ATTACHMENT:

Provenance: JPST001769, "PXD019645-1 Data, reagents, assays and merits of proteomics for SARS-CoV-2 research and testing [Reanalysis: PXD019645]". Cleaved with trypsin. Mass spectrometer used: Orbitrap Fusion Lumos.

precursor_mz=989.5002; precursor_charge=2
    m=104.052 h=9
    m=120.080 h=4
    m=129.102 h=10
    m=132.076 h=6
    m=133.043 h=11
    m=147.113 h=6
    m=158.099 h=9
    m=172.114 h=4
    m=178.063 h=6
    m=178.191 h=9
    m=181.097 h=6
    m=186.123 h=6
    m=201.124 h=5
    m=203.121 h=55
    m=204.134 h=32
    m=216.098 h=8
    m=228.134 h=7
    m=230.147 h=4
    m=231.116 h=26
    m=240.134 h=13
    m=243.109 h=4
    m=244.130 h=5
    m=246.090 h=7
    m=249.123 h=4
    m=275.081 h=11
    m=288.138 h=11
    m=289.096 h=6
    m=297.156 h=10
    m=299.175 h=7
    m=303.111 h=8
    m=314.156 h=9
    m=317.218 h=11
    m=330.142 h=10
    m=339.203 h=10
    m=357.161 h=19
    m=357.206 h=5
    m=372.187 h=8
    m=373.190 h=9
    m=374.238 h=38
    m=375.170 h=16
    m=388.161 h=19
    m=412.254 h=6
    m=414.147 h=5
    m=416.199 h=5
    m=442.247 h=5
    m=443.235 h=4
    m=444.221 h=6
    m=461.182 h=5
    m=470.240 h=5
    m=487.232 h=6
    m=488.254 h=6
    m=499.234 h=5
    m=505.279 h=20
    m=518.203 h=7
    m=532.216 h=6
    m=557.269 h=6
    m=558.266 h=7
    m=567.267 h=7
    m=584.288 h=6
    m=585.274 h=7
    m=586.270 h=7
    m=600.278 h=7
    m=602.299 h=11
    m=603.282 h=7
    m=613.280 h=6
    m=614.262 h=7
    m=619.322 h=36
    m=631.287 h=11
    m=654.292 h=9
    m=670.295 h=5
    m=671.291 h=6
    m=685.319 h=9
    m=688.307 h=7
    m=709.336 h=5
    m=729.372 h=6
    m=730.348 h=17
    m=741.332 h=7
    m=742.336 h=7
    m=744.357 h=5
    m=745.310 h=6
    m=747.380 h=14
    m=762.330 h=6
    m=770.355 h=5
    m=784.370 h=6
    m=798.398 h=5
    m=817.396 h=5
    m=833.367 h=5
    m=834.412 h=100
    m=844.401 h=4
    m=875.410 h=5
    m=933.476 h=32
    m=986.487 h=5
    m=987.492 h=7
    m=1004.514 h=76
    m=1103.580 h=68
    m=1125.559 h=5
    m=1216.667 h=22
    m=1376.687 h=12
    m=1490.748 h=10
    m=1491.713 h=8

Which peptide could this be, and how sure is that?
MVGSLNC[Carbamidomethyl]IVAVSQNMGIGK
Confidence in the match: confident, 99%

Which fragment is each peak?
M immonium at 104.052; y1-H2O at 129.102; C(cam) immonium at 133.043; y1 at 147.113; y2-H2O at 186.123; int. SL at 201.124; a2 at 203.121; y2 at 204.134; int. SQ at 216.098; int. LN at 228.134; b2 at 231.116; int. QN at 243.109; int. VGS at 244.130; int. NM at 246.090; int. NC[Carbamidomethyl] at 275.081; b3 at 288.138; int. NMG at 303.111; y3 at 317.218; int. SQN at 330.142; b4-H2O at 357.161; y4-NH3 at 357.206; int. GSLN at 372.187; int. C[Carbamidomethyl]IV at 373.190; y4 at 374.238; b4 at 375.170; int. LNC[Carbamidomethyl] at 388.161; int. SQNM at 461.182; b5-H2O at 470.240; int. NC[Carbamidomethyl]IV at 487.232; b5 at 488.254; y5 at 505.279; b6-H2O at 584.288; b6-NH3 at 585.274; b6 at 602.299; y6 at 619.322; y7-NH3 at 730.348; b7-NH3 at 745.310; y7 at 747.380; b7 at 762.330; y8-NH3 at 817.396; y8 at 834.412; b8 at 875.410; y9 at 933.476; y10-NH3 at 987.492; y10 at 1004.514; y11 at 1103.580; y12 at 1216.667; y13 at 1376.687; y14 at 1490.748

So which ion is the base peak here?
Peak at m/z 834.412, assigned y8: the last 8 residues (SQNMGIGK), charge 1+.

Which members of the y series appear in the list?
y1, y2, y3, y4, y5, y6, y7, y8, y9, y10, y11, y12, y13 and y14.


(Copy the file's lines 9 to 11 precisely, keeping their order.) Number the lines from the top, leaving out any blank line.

    m=158.099 h=9
    m=172.114 h=4
    m=178.063 h=6